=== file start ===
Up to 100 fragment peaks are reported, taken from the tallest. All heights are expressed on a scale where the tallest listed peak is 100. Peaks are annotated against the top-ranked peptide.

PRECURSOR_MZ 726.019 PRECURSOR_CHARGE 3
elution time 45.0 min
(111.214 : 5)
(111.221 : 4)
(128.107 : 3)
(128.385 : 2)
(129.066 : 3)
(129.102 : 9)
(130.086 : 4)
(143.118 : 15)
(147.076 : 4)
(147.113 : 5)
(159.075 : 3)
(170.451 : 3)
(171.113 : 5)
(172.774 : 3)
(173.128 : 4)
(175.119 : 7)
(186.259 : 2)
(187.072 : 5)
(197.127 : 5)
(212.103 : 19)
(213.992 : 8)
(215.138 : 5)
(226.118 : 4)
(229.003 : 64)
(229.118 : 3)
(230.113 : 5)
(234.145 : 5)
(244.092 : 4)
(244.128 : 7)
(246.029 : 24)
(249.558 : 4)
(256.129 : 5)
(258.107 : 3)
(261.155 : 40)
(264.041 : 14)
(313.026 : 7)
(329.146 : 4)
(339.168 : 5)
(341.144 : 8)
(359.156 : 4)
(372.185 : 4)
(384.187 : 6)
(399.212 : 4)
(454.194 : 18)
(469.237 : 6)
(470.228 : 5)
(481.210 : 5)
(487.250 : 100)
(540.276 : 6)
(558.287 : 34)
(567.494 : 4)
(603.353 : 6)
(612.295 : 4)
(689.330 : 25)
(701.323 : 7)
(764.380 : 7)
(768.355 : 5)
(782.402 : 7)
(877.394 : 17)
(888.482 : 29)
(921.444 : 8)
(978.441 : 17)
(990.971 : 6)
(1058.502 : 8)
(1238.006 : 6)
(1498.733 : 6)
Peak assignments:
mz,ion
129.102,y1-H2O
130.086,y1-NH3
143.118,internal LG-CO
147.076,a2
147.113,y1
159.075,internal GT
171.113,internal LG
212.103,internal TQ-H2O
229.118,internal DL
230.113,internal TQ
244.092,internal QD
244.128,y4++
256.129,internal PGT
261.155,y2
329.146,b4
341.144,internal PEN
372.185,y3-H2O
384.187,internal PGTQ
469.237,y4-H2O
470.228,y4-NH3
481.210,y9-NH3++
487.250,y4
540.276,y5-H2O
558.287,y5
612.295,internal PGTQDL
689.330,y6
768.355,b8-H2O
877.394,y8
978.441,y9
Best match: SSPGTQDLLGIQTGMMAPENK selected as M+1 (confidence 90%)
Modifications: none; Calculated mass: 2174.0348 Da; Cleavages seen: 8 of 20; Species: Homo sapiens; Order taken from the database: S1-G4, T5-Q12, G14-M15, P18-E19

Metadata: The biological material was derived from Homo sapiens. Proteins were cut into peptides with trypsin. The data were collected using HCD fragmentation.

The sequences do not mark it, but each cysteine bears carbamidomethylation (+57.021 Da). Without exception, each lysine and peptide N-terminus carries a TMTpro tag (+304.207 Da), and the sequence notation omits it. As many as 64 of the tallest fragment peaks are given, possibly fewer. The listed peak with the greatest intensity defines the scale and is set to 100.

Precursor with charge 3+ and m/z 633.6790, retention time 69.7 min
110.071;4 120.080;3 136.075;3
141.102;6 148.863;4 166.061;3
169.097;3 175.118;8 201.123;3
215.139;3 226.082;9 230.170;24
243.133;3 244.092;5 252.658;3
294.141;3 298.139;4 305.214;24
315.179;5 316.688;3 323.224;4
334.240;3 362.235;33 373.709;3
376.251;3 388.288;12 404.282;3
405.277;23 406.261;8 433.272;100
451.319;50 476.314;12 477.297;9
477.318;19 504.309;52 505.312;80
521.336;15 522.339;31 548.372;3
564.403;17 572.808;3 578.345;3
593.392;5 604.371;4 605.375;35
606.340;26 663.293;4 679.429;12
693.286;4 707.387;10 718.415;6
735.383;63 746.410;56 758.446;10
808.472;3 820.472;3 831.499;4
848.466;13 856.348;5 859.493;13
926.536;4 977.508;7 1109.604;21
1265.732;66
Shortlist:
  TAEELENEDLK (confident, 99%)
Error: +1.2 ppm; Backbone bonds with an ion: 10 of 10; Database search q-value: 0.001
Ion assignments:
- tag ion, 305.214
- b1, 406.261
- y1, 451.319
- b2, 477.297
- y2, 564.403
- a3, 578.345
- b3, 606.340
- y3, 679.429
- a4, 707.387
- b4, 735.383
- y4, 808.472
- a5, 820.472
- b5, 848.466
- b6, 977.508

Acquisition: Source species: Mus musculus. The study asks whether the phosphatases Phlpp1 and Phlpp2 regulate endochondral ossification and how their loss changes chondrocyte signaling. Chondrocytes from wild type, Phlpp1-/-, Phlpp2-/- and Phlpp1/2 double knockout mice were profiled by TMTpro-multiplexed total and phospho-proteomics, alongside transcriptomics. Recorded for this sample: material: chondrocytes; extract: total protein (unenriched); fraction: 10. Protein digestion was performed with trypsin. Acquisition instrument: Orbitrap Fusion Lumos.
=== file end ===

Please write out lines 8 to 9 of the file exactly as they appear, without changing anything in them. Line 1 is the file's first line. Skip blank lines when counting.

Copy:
(129.066 : 3)
(129.102 : 9)